[4:57] I thought that would have been a nice idea to do. Hey, I’m looking forward to some future courses if they are available. I do intend to pursue them if they are. It was an excellent resource and it really helped me to make a good decision on the vendor that we chose for DAM solution this year.

[5:13] It reinforced everything that I had learned online beforehand. It helped me to make good decisions on what we were looking for. It was absolutely perfect timing for me. I know a lot of the other participants, may not have felt the same way. For me it provided exactly what I was doing and what I needed at the time.

Henrik:  [5:33] In full disclosure, I was involved in the creation of that course. Even though Elizabeth wrote most of the course, I was one of the editors of the material.

Carla:  [5:42] Yes, Elizabeth mentioned that to me. It was great, thank you very much. I appreciated it.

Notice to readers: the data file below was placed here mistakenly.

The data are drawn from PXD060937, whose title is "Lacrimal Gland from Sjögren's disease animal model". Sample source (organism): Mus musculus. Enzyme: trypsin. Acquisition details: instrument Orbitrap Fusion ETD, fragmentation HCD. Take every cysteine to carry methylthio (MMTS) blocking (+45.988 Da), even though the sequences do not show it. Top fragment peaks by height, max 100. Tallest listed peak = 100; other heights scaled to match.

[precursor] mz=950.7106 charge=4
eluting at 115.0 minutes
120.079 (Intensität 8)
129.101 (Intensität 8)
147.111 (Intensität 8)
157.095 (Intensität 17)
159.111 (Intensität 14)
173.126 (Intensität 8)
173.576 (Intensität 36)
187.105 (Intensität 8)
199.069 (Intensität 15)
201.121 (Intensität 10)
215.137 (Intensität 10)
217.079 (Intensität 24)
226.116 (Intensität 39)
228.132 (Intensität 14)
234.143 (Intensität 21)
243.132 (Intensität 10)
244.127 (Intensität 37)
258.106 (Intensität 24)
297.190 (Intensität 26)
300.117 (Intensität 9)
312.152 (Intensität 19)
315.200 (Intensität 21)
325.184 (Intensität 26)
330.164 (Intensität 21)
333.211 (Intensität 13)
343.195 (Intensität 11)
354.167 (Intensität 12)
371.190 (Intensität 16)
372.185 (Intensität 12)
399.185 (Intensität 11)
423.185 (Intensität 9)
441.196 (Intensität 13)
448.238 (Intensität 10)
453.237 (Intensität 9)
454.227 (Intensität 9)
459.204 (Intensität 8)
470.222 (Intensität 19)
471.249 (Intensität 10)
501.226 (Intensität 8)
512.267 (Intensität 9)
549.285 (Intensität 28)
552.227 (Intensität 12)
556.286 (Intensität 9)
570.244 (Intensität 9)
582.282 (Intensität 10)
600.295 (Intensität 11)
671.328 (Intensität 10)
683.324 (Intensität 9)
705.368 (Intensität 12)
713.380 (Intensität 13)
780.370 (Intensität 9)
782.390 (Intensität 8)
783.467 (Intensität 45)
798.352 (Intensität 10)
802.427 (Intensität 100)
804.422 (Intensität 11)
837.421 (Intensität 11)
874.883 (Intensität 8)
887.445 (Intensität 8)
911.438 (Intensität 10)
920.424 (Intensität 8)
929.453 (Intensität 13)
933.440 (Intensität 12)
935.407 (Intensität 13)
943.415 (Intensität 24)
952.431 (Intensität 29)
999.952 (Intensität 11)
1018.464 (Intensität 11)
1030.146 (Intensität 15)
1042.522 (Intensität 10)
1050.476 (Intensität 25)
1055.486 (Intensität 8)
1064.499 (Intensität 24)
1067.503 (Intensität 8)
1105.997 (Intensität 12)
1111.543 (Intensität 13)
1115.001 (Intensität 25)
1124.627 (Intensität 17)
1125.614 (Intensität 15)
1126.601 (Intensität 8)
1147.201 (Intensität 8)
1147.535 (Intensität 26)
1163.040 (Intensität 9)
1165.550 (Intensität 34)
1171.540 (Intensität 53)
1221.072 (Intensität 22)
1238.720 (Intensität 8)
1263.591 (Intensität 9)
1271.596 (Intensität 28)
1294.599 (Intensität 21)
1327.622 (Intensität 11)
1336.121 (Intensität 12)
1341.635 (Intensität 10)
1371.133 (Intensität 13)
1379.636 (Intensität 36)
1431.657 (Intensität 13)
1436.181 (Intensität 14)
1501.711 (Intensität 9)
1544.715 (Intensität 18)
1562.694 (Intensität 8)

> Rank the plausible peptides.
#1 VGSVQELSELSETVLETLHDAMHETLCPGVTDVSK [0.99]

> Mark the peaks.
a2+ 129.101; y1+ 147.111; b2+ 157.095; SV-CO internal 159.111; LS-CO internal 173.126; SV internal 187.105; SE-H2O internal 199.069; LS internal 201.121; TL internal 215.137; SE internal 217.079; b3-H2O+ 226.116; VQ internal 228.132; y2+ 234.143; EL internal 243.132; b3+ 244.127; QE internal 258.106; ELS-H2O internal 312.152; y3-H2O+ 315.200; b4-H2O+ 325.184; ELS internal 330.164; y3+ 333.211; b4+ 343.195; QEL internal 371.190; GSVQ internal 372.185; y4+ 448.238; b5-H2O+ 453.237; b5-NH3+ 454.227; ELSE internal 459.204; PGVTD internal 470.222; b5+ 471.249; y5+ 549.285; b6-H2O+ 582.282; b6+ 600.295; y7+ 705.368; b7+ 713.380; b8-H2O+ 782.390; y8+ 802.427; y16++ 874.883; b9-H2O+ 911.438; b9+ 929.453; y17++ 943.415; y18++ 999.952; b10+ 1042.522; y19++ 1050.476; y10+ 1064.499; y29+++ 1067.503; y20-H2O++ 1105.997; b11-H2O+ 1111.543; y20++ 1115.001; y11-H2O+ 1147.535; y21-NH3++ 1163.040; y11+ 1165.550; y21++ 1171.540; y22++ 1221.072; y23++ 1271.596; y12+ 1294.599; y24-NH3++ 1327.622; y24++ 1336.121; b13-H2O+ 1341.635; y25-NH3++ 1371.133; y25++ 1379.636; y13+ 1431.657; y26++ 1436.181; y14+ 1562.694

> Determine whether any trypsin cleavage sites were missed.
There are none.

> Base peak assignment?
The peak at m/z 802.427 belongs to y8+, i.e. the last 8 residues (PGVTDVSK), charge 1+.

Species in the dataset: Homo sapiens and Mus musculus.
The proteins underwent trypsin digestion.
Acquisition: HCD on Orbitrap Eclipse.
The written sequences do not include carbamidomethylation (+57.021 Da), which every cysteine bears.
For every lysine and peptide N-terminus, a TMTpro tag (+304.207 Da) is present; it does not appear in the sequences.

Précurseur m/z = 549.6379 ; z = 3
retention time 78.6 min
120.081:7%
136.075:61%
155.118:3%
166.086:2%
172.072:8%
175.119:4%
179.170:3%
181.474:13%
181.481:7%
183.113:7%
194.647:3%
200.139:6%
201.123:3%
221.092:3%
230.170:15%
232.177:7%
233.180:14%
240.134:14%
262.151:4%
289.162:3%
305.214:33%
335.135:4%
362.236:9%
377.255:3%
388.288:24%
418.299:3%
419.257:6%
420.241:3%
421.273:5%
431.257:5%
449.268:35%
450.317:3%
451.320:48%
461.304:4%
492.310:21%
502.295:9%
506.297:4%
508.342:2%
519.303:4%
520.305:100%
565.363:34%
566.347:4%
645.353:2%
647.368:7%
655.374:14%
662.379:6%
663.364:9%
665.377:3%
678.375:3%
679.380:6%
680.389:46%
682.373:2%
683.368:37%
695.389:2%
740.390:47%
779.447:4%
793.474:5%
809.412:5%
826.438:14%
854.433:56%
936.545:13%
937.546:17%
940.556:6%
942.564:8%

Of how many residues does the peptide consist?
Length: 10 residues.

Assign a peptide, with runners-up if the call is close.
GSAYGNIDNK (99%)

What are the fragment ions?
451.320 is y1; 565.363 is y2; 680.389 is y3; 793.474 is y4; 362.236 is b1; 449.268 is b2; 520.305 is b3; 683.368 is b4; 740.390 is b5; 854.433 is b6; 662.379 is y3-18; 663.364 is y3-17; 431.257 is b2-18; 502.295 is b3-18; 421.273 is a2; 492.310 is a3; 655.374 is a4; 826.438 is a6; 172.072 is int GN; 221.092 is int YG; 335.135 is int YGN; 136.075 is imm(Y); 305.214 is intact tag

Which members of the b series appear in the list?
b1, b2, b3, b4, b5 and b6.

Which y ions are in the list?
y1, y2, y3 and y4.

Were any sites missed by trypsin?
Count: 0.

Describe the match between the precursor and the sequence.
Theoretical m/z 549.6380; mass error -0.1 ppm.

Henrik:  [5:47] Thank you for your feedback. Congratulations on being the first person to complete it.

[5:51] What advise would you like to share with DAM professionals and people aspiring to become DAM professionals?

“…Take advantage of the resources that are available through the DAM Foundation and the others [in the] DAM community. It seems that people in the field are excited and willing to share their knowledge and you can learn so much from them”

Carla:  [5:56] I would say take advantage of the resources that are available through the DAM Foundation and the others [in the] DAM community. It seems that people in the field are excited and willing to share their knowledge and you can learn so much from them, definitely take advantage of that.